Biel/Bienne was selected for the GCTI largely because of its strategic location close to Cemex’s European Research Academy and main European operations.
“We found Biel/Bienne to be a perfect location,” says Mr Treviño. “At the GCTI, our 66 employees represent 14 different nationalities; the canton of Berne was ideal for responding to our needs for diversity and multicultural integration.”
Denmark is capitalising on its early concentration in renewable energy as one of the first countries in the world to implement a national environmental protection act. Now, as Bagsvaerd-based bio-innovations company Novozymes demonstrates, almost 25 years of experience is being exported to other countries with impressive results.
With approximately 700 different products worldwide, Novozymes is the world leader in bio-innovations. Together with customers across a broad array of industries, its products are used in more than 40 different industries to improve industrial processes and quality and save on water, energy, raw materials and waste.
In January 2008, Novozymes announced a joint agreement with Minnesota-based Cargill to develop technology enabling the production of acrylic acid via 3-hydroxypropionic acid (3HPA) from renewable raw materials. The project is supported by a $1.5m matching co-operative agreement from the US Department of Energy.
“Due to increasing oil prices, conversion of renewable raw materials to chemicals is becoming economically viable and holds significant commercial potential,” says Novozymes executive vice-president Thomas Videbæk.
Energy is big in Saskatchewan, the leading Canadian province for oil and gas production. Whereas most of the world is working towards reducing CO2, oil producers in Saskatchewan are injecting the chemical into the province’s Weyburn oil field to help extract the product from the ground. Without CO2, the oil would be difficult to extract.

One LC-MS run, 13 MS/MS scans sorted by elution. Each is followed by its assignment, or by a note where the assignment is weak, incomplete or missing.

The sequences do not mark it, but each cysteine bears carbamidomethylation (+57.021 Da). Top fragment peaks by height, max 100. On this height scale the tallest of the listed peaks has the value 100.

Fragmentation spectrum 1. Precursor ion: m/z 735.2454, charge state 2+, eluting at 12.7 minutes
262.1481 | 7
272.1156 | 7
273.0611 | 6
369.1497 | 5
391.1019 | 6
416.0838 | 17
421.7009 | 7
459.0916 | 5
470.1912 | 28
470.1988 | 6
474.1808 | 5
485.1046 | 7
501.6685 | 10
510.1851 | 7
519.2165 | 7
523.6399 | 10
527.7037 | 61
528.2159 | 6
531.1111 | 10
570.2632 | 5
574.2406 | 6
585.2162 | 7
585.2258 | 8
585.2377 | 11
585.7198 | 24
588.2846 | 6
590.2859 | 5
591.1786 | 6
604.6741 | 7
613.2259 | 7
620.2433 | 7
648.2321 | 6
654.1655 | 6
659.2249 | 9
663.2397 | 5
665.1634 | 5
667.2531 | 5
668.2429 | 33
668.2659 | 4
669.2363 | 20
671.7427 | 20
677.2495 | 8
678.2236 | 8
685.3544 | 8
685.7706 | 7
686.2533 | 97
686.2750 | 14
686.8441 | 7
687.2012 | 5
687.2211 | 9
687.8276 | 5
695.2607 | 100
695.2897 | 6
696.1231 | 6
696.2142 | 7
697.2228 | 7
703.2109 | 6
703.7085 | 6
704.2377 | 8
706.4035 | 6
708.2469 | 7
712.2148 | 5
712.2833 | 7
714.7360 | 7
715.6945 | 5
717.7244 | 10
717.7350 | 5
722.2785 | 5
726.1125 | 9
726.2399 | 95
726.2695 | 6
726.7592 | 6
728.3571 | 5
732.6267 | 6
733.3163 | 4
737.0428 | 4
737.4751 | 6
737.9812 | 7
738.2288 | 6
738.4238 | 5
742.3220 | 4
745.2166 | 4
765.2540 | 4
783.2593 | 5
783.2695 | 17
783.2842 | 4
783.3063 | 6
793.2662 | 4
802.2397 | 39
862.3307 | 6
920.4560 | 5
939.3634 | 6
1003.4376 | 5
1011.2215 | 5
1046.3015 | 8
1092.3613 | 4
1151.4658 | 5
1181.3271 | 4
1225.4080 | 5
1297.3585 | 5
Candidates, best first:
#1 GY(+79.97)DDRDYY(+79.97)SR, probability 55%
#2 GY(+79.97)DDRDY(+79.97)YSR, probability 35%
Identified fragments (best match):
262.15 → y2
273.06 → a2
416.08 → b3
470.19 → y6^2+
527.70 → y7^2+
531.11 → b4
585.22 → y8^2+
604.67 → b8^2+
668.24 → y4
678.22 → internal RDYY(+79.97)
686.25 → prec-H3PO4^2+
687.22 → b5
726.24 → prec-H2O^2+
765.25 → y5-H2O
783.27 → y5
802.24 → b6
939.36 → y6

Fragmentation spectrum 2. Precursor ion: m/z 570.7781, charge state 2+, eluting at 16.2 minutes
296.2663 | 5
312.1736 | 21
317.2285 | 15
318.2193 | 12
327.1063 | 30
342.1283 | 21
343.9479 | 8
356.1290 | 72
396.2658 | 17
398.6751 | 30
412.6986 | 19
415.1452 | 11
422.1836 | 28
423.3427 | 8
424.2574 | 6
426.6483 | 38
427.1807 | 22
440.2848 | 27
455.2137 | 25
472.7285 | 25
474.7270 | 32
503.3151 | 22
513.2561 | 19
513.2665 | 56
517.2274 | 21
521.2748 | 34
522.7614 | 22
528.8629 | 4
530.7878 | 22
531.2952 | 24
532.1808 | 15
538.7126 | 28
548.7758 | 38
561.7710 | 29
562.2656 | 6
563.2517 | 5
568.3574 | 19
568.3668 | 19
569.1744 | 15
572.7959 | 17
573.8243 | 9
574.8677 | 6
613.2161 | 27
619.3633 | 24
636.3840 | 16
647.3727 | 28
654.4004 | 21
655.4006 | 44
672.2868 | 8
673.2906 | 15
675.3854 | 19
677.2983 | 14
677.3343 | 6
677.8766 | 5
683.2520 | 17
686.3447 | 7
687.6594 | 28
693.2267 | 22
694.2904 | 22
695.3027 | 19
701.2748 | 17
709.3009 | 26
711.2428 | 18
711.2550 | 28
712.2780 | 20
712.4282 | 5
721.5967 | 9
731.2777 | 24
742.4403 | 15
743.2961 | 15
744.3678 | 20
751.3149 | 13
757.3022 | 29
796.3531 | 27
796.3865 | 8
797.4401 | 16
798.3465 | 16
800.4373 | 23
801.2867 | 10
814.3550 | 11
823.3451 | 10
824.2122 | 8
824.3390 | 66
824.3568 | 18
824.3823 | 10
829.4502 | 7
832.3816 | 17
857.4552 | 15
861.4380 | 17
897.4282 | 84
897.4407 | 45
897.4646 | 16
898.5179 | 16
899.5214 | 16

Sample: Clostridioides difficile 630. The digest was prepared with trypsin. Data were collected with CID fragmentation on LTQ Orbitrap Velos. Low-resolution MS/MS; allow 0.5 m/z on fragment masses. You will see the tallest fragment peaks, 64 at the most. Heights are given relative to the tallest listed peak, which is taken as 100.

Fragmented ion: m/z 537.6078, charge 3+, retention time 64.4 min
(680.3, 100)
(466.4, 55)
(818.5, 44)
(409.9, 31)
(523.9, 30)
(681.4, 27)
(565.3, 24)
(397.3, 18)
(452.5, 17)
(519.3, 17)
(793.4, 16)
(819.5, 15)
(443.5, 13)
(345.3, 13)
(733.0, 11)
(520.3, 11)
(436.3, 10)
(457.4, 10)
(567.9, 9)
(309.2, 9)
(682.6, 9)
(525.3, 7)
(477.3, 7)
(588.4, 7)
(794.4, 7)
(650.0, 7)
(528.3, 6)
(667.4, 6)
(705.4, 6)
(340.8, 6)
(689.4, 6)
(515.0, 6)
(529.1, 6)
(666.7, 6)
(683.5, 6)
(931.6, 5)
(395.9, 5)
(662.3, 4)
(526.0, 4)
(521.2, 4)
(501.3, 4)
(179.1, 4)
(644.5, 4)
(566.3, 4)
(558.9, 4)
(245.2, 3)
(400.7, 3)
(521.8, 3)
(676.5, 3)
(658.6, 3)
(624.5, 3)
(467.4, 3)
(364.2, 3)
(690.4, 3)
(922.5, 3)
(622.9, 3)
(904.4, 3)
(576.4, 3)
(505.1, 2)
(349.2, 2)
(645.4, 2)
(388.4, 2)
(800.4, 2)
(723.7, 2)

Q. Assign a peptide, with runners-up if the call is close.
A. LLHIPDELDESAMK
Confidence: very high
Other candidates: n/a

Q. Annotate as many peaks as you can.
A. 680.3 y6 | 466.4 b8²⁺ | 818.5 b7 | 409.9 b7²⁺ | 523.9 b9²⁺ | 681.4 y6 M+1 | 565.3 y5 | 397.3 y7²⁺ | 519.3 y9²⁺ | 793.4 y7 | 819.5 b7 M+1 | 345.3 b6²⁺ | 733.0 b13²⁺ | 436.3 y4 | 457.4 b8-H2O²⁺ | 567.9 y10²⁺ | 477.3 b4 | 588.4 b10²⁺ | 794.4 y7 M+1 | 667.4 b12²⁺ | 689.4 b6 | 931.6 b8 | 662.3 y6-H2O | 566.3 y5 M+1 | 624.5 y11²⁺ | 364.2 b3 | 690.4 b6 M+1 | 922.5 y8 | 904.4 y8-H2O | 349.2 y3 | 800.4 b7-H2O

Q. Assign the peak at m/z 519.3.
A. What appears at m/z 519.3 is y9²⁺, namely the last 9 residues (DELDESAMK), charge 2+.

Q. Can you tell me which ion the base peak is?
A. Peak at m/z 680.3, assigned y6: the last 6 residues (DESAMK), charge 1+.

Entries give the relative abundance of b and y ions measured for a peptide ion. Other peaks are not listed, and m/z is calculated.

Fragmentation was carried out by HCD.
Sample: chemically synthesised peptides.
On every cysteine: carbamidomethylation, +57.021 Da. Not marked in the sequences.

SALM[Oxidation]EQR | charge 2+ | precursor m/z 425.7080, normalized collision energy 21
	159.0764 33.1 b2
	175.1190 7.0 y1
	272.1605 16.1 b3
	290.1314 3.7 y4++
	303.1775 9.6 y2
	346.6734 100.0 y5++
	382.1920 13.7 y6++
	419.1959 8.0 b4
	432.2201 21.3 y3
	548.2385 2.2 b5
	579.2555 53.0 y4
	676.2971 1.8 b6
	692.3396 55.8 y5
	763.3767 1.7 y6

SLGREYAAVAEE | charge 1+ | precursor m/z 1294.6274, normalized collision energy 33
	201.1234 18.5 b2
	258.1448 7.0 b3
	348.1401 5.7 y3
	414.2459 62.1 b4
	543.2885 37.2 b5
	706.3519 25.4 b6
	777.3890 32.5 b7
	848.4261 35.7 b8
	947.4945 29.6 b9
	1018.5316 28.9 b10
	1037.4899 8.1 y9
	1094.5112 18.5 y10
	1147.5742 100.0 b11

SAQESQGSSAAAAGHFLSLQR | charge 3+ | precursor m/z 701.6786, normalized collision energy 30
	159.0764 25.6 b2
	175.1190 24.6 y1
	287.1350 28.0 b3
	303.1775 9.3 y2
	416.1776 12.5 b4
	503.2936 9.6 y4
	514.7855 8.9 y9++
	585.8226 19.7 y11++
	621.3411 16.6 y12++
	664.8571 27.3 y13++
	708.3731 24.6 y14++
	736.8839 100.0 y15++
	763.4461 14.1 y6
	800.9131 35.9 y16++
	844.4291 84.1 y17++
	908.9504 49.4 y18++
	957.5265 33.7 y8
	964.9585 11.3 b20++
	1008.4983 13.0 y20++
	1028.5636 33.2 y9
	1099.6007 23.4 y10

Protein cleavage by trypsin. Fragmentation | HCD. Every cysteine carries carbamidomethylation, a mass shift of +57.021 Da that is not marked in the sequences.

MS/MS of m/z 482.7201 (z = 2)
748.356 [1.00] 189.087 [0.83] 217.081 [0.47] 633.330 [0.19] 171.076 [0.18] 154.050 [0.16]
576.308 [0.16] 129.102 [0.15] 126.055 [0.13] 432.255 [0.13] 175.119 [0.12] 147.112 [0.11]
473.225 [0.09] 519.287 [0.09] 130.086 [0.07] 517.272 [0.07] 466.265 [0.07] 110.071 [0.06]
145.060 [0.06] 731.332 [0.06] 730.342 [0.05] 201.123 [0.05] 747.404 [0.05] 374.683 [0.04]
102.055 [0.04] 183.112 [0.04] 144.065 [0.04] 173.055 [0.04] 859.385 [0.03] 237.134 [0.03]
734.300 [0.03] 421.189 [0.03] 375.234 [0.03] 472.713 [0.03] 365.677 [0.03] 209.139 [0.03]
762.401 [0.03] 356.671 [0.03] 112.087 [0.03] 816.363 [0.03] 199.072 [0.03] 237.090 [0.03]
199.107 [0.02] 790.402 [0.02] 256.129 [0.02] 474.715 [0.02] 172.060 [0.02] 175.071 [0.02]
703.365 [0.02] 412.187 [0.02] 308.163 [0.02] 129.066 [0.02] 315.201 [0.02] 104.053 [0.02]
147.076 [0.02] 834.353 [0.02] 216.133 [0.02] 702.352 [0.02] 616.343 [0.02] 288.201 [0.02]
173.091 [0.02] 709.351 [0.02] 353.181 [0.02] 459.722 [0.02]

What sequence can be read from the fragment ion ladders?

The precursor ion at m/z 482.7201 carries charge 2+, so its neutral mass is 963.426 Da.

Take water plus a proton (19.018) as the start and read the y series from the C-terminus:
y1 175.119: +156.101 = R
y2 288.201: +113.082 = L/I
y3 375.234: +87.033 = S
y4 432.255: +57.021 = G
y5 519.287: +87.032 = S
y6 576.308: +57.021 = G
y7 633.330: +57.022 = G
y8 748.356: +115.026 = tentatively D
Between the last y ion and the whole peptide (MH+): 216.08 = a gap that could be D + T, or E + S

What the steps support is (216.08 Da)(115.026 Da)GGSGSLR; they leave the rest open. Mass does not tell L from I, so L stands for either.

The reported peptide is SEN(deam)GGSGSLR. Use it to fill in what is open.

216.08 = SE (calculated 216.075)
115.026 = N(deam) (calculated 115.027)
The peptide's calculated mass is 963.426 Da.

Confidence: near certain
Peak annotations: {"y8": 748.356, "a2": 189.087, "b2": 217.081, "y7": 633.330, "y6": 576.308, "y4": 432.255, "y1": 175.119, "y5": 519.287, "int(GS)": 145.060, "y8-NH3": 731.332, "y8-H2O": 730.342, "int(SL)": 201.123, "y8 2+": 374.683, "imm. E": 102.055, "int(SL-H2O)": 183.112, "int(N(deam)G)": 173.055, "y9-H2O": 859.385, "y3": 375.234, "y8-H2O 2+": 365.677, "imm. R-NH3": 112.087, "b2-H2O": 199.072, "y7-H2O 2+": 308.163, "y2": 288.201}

The innovation has drawn international attention for what is now known as the Weyburn-Midale CO2 Project, because the CO2 has a use rather than being an undesirable waste product.
But innovation in Saskatchewan does not end there. With miles of open plains, SaskPower is constructing a wind power project not far from Swift Current. Known as the Centennial Wind Power Facility, the project will provide 150 megawatts of wind power. The Canadian government is providing approximately C$54m to the project for 10 years through its Wind Power Production Incentive programme.
This has provided business for Hitachi Canadian Industries (HCI), an independent company wholly owned by Hitachi Ltd. of Japan and a world leader in steam turbine fabrication. Saskatoon-based HCI has been capitalising on opportunities to manufacture wind towers since North America’s power generation equipment manufacturing sector declined six years ago. Besides supplying wind towers to customers as far away as Nova Scotia, HCI is a subcontractor to Danish wind energy giant Vestas for 83 mammoth wind towers for the SaskPower project.
Just like renewable energy, what goes around, comes around.